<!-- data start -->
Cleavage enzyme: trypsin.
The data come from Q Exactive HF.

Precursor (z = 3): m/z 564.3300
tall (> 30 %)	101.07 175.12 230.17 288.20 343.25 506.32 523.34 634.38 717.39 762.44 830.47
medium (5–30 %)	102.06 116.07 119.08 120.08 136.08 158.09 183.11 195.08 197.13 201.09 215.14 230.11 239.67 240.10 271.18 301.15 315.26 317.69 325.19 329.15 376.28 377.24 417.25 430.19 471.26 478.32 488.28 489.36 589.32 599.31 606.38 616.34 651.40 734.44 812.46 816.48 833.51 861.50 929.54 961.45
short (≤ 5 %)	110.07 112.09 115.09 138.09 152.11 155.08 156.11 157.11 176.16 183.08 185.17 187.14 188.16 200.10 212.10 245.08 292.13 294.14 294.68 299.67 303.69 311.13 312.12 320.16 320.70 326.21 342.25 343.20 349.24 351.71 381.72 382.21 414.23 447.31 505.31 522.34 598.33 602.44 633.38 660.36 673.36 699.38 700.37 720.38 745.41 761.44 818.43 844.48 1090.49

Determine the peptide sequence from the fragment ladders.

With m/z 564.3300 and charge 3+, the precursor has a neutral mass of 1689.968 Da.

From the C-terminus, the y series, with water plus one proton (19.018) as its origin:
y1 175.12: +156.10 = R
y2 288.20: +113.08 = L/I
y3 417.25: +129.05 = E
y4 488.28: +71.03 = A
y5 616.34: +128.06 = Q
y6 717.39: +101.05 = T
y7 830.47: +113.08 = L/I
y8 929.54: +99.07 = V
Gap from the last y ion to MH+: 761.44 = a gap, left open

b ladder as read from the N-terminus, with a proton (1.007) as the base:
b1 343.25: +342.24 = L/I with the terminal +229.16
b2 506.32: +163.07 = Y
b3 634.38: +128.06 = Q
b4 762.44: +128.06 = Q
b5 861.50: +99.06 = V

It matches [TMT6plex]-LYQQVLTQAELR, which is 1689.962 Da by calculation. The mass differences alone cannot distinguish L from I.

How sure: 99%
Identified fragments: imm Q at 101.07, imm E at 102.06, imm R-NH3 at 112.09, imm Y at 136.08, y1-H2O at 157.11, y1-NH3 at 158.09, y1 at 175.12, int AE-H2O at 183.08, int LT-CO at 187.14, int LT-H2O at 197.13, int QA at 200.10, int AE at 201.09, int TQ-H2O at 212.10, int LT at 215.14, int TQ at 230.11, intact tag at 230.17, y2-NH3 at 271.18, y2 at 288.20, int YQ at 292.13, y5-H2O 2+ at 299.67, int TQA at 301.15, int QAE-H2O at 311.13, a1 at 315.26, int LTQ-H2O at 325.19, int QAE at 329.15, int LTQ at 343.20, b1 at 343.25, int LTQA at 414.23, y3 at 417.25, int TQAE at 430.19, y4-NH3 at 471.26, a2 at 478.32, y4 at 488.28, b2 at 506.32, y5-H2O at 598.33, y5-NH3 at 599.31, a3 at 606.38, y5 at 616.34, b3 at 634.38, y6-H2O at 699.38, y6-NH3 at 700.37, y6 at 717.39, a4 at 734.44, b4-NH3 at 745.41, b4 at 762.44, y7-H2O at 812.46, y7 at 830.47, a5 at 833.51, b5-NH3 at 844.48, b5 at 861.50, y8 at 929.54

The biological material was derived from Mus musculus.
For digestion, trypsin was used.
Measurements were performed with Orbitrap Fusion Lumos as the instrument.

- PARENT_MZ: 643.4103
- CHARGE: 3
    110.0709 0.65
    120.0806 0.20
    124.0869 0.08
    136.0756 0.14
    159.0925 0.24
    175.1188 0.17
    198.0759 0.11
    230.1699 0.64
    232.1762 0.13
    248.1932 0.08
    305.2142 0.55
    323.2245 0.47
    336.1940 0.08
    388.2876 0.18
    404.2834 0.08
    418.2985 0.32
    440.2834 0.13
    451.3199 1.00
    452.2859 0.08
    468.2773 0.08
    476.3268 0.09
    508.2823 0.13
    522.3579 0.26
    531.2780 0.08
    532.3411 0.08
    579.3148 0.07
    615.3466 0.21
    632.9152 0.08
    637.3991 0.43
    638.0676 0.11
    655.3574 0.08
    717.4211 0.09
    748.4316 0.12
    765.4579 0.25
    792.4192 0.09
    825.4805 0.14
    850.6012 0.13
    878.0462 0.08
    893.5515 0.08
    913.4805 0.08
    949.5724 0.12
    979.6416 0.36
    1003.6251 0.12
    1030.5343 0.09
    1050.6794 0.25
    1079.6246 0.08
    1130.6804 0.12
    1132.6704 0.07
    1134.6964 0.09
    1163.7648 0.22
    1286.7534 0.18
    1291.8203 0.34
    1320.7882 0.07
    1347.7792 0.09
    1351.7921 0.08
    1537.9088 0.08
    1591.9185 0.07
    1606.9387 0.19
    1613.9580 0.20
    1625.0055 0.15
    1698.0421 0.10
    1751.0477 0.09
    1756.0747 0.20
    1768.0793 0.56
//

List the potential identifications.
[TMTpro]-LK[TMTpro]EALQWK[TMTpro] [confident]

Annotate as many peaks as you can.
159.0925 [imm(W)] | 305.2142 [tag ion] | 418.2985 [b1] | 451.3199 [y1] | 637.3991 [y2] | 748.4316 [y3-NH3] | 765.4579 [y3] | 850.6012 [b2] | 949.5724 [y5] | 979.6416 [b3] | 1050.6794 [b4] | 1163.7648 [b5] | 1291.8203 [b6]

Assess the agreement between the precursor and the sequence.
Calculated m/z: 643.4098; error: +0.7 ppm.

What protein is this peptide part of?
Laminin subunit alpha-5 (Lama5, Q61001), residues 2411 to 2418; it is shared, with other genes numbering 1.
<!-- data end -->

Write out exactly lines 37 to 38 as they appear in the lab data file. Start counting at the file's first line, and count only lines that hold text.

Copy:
    159.0925 0.24
    175.1188 0.17